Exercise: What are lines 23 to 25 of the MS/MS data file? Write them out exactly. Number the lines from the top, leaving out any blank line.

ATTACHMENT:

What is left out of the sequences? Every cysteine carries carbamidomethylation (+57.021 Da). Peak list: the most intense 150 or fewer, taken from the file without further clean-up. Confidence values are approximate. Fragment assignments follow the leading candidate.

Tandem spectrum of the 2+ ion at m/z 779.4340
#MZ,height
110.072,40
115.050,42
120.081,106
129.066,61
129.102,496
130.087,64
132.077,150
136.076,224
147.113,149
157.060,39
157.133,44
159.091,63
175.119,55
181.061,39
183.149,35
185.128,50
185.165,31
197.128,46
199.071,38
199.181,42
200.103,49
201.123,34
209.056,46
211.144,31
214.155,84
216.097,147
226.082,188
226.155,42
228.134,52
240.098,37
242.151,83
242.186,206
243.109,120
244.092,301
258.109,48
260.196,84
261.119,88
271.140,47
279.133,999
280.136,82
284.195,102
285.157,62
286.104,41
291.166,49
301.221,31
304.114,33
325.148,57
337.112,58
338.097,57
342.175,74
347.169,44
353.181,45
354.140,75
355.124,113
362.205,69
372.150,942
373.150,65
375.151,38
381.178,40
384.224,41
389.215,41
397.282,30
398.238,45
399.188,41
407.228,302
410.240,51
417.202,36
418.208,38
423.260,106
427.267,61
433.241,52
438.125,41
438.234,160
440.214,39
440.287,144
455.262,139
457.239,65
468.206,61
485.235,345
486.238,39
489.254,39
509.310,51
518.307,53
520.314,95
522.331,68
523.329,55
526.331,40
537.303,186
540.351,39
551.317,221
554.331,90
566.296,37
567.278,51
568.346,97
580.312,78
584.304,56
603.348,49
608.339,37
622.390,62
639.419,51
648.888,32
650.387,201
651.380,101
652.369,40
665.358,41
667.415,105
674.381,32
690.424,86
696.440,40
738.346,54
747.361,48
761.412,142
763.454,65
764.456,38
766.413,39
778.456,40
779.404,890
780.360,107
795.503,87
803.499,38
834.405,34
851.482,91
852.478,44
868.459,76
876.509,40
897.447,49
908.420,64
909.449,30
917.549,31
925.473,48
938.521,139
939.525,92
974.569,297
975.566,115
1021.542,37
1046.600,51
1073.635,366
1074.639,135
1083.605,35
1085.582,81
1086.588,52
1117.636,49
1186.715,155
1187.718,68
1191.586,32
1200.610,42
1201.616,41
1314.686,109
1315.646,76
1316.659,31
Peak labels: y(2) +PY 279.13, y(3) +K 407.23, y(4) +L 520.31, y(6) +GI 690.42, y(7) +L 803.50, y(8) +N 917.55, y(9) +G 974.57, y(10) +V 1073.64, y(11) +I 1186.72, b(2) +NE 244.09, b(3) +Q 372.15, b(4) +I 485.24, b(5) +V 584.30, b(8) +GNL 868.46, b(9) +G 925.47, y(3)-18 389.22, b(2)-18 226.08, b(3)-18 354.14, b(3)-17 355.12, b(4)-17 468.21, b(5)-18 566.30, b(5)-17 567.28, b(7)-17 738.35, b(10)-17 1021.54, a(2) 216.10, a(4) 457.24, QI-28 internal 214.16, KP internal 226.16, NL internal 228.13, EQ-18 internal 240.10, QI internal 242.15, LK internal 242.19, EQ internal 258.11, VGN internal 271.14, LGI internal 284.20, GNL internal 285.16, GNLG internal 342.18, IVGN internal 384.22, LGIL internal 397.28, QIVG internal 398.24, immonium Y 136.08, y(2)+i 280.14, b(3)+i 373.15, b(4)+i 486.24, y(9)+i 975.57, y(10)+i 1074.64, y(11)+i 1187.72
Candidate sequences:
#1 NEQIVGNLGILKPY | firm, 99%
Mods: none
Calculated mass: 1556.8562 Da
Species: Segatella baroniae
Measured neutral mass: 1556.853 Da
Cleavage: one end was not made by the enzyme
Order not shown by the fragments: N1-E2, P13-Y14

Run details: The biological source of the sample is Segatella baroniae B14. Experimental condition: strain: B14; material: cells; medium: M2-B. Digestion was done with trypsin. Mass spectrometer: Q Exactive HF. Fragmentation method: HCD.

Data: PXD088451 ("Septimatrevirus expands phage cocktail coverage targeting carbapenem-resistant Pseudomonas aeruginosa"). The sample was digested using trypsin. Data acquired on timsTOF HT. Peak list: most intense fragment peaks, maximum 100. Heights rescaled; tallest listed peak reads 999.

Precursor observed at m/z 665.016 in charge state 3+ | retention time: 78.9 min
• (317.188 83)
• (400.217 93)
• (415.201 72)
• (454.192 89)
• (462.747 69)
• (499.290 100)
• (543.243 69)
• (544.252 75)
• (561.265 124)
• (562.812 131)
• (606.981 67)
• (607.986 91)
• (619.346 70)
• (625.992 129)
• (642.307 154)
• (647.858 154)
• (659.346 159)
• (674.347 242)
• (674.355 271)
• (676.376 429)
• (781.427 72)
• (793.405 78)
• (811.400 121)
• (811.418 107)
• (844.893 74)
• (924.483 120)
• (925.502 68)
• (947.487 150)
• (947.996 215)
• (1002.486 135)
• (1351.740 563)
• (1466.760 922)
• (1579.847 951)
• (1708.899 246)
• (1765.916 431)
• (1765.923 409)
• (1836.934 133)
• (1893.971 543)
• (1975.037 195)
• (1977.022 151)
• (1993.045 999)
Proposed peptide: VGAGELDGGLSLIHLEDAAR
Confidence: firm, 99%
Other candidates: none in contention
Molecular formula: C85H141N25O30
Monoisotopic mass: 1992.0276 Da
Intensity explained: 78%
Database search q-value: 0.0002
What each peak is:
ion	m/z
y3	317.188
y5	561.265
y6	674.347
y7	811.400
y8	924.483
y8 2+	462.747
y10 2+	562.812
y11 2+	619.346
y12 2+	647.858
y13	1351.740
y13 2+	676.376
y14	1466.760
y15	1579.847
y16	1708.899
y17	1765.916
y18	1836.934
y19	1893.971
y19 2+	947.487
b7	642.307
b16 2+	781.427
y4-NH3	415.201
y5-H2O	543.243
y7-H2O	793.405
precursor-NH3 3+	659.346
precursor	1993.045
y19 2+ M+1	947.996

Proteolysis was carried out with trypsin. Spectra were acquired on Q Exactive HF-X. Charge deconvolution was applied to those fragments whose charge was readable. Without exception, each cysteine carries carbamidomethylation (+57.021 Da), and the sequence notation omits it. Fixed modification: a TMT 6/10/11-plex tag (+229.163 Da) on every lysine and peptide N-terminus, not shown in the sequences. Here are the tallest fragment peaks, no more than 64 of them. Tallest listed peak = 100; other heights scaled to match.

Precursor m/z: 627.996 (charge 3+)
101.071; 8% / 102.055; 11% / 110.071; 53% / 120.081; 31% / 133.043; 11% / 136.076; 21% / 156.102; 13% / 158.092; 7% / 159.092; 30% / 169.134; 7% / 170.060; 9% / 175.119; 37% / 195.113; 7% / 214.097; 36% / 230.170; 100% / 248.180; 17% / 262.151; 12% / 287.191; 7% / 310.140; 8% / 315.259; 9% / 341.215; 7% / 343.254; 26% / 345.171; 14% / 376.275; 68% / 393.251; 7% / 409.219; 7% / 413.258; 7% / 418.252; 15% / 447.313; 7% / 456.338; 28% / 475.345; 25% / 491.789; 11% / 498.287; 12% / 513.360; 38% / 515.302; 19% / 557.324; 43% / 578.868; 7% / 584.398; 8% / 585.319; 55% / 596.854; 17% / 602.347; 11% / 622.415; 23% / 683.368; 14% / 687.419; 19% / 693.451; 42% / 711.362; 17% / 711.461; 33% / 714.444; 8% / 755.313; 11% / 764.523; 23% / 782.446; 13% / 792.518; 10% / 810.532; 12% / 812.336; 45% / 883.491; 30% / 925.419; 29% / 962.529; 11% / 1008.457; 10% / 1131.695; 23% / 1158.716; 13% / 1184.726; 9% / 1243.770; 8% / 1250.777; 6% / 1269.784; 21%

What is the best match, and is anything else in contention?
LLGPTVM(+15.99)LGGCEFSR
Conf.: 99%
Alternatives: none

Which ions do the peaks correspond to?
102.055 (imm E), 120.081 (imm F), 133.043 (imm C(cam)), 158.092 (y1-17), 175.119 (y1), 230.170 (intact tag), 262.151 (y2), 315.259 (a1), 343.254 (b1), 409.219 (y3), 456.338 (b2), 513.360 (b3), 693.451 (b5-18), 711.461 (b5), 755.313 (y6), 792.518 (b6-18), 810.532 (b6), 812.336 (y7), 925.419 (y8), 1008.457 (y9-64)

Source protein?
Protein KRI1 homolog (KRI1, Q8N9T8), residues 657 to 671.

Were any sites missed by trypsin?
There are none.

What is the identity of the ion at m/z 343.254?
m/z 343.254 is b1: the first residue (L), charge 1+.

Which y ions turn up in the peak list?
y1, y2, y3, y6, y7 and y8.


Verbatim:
199.181,42
200.103,49
201.123,34